Self-awareness is the foundation of within teams and groups. It involves having a deep understanding of oneself, including strengths, weaknesses, values, and triggers. When councillors possess self-awareness, they can authentically show up, acknowledge their limitations, and seek growth opportunities. Self-awareness enables individuals to be vulnerable, admit mistakes, and ask for help, fostering an environment where trust can thrive.

Value alignment: Building common ground

When team members share similar values and a common purpose, they feel a sense of connection and trust. Aligning values means establishing clear expectations and holding a shared vision - focusing on your common purpose to serve your community is an easy one but delve a little deeper and see if you share other common passions or values. Having shared values does not mean you will always agree with each other, but you can respect each other.

Effective communication: The bridge for trust

Open and effective communication is essential for building and maintaining trust. Transparent and timely communication promotes clarity, understanding, and collaboration. Councillors should actively listen, speak mindfully, and provide constructive feedback that speaks to the issue and not be personal in nature. Empathetic communication builds trust by reducing misunderstandings and ensuring that everyone feels heard and valued. Communication is an art – gone are the days of authoritarian communication styles, modern leaders must be skilled in mindful communication.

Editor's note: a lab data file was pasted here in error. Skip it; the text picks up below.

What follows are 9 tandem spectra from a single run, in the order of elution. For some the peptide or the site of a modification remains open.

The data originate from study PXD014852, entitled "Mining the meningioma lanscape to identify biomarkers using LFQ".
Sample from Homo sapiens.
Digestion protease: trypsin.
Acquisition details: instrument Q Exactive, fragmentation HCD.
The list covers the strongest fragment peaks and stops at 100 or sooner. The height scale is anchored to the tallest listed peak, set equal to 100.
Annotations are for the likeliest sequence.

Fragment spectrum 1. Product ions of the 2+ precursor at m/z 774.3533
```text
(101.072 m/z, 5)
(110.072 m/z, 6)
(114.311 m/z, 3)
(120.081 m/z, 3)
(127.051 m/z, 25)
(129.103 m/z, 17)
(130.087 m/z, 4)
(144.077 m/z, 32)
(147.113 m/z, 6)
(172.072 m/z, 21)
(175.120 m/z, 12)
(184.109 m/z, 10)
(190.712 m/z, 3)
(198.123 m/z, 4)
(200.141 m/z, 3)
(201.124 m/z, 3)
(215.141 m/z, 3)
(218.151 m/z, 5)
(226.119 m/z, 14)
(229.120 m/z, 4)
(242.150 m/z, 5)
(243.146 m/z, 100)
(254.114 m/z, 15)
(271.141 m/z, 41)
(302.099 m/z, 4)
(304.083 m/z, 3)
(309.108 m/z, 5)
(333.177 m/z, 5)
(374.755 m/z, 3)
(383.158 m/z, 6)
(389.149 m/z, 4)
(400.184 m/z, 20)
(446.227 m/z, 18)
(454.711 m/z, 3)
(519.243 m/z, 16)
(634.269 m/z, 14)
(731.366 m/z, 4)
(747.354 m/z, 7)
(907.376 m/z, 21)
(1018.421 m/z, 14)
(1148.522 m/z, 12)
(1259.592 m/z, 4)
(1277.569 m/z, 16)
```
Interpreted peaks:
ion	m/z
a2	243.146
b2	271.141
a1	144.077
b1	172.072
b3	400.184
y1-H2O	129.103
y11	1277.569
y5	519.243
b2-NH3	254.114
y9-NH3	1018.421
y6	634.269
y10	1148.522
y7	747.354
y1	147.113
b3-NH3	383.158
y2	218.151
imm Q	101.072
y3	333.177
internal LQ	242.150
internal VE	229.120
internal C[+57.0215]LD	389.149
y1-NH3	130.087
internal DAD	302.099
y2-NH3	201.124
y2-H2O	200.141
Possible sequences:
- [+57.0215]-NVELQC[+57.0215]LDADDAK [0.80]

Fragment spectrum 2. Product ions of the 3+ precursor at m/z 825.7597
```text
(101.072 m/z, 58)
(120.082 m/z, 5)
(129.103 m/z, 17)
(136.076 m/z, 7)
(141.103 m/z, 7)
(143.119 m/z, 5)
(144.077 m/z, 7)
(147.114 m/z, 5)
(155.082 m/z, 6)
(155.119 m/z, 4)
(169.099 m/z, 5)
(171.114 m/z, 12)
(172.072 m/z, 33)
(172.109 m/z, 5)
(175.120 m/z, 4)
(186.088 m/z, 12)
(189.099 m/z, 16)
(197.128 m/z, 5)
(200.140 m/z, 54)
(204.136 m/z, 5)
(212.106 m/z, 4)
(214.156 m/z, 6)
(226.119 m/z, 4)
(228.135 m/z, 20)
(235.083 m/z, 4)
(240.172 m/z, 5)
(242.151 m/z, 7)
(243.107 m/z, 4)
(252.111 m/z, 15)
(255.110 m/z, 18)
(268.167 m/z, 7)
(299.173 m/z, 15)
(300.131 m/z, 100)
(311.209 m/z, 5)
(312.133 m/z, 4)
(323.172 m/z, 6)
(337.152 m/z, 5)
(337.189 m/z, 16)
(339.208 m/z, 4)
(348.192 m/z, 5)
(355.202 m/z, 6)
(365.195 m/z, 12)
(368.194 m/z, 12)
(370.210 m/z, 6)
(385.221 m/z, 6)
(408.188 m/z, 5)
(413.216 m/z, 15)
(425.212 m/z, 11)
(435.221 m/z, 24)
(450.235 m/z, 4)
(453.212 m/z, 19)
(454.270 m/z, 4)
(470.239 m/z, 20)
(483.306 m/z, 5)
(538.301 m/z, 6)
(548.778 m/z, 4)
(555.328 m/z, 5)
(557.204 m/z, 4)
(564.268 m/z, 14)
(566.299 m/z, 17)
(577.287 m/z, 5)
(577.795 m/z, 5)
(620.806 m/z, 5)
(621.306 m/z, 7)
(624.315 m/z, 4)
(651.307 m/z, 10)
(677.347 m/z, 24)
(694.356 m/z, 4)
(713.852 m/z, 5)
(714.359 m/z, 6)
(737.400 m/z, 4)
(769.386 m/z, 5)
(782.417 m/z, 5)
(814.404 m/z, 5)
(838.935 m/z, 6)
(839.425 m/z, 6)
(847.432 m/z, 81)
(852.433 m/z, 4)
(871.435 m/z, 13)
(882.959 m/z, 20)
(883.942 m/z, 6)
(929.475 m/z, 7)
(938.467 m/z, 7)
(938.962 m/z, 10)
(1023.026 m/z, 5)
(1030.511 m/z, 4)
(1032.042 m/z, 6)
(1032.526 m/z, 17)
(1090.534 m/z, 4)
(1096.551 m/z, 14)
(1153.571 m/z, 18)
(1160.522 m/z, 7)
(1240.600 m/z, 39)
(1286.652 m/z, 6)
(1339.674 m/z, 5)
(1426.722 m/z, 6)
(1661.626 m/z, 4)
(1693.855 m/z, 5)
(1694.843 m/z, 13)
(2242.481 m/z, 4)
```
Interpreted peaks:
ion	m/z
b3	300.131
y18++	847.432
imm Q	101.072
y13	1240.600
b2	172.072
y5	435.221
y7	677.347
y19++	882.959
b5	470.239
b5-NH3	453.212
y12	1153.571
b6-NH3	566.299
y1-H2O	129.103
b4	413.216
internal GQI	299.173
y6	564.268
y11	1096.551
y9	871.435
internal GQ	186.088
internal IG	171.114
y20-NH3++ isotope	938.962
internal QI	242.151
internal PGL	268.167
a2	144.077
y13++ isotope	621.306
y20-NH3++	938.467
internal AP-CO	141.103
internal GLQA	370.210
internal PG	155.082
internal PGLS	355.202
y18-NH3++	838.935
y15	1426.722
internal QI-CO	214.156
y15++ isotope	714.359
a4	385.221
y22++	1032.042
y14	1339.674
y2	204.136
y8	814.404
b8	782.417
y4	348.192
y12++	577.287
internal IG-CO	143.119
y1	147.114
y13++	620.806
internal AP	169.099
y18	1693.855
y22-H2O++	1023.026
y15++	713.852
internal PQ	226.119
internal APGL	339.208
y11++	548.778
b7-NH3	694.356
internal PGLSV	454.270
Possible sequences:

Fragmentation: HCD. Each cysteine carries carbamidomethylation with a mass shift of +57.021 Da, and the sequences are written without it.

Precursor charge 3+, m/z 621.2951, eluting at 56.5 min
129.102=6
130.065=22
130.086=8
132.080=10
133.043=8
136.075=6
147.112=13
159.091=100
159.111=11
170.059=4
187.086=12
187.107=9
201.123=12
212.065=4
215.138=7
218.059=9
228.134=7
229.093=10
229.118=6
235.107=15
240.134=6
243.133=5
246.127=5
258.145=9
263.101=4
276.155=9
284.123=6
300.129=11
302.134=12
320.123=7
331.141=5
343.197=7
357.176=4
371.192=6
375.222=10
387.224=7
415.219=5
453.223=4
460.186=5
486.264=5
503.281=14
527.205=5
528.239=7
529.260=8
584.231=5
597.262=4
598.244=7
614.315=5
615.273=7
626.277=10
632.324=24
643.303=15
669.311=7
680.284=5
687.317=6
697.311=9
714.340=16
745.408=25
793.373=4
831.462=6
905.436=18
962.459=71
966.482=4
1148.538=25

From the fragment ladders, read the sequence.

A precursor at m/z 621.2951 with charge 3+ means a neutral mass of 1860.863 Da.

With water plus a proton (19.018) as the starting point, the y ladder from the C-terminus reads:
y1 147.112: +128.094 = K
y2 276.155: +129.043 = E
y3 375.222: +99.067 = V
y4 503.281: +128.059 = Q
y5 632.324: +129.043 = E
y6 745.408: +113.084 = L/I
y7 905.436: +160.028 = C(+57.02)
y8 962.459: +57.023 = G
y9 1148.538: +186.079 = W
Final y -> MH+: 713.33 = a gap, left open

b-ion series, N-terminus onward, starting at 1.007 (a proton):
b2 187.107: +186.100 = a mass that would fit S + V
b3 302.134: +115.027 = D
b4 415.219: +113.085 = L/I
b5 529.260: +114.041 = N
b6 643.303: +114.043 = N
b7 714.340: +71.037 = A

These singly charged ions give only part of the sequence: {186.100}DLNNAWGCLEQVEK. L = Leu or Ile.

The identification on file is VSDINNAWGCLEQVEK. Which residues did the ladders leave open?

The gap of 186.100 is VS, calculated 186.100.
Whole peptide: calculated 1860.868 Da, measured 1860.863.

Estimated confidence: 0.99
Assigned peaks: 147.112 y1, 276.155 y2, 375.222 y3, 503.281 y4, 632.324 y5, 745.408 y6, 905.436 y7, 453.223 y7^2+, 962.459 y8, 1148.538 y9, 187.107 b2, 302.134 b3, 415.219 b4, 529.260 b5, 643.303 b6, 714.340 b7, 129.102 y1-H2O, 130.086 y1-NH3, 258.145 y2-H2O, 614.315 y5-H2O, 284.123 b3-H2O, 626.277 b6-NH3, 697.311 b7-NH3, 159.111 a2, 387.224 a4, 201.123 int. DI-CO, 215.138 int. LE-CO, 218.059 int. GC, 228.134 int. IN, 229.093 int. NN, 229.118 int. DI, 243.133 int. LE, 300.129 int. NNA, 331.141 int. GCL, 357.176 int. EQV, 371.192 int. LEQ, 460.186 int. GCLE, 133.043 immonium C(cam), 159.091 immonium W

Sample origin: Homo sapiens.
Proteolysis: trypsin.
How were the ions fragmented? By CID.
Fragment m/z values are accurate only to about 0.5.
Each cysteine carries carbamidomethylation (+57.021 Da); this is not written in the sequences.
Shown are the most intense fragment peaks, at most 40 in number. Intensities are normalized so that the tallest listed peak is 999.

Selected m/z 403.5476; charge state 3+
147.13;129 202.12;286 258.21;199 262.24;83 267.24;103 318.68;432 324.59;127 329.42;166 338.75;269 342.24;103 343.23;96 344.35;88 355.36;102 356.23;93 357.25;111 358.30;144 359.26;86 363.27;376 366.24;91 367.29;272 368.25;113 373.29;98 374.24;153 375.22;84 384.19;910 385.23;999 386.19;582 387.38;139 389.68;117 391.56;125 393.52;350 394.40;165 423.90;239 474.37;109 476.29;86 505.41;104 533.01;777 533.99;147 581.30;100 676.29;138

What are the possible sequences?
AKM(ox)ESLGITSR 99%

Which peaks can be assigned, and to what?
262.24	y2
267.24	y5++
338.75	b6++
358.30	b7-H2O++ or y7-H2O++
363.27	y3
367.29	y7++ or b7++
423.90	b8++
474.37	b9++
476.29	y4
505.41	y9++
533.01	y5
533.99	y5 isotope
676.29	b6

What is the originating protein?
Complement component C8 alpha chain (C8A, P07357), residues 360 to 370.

Feedback: A catalyst for growth

Feedback is a vital component of trust-building within teams but it can be a tricky one to navigate as a councillor, particularly when the feedback is to be given to another councillor about their behaviour. Constructive feedback promotes growth, learning, and improvement. Providing feedback to your councillor colleagues requires deeply respectful communication at a mutually agreeable time and should focus on outcomes or gaining a better understanding of each other. When feedback is given and received with trust as its foundation it fosters a culture of continuous improvement.

Self-Leadership: Trust begins within 

Self-leadership refers to taking personal responsibility for your actions, behaviours, and contributions to the team. Trust flourishes when team members demonstrate reliability, accountability, and a commitment to their role and shared goals. For example, owning up to your mistakes or being able to recognise when you may have overstepped the mark with a comment. When each councillor takes ownership of their actions, it enhances trust and creates a culture of mutual respect and support.

Summing up, when trust exists with the elected body, councillors will be better able to consider diverse perspectives and make decisions based on the best interests of the communities they serve rather than personal or partisan gain. Conversely, when trust breaks down it is likely to escalate into dyfunctional  behaviour which, in turn, gets harder to address and usually starts to hinder the performance of the organisation. 

Each of the five components of trust requires individual councillors willingness to self-reflect and fill any skills gaps they may identify within themselves, especially around mindful communication and how they navigate conflict. We work collaboratively with councillors to upskill in best practice communication and other critical modern leadership skills that the public demand of their elected representatives. You can read more about how we do this here.